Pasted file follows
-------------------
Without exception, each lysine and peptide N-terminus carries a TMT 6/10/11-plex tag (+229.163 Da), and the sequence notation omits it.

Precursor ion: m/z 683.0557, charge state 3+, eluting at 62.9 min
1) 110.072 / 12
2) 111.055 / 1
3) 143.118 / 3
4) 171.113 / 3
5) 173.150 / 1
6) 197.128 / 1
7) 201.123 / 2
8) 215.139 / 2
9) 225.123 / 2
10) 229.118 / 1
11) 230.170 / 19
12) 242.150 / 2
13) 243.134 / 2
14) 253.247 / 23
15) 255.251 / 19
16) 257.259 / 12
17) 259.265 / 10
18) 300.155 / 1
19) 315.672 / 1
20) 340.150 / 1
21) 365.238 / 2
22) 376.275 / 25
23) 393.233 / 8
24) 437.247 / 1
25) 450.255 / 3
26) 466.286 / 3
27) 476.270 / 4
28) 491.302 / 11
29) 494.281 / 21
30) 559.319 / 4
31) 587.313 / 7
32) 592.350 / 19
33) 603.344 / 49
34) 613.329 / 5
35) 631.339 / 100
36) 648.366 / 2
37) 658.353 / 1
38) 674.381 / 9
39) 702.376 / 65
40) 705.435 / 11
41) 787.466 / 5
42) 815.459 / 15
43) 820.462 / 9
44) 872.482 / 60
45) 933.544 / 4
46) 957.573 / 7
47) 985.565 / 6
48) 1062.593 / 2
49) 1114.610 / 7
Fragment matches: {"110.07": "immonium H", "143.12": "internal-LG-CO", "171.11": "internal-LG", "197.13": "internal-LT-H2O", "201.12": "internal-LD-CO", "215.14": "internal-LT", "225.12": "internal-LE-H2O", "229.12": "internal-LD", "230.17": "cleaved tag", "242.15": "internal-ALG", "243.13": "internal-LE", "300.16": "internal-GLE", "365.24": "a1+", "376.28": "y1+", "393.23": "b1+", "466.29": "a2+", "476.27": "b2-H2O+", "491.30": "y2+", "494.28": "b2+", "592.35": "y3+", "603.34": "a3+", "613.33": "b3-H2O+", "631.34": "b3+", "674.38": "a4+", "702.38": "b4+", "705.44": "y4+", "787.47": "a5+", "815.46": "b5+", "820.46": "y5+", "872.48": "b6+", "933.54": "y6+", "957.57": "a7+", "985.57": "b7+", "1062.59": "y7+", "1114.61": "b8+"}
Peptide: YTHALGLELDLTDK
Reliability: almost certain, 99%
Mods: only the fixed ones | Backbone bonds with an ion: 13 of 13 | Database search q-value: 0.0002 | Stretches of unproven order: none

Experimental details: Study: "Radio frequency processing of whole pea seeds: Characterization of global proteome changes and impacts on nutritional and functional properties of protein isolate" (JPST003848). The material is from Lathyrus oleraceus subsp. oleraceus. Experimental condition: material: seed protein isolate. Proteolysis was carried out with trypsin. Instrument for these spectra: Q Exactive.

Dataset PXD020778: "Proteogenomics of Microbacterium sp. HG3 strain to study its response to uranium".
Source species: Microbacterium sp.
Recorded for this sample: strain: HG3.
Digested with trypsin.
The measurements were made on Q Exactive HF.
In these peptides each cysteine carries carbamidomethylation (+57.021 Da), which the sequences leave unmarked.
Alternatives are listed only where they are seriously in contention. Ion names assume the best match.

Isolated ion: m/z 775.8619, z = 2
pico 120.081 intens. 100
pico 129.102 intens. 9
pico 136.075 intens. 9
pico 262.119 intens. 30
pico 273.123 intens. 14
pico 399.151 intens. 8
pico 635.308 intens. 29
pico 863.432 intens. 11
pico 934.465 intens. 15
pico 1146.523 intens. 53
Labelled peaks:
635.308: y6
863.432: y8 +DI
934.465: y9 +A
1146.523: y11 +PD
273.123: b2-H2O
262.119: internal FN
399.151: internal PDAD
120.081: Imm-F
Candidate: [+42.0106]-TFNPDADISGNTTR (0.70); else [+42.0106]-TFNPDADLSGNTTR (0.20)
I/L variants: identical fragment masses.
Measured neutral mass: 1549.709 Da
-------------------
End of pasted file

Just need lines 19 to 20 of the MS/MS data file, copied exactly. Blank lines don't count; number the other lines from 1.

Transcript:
17) 259.265 / 10
18) 300.155 / 1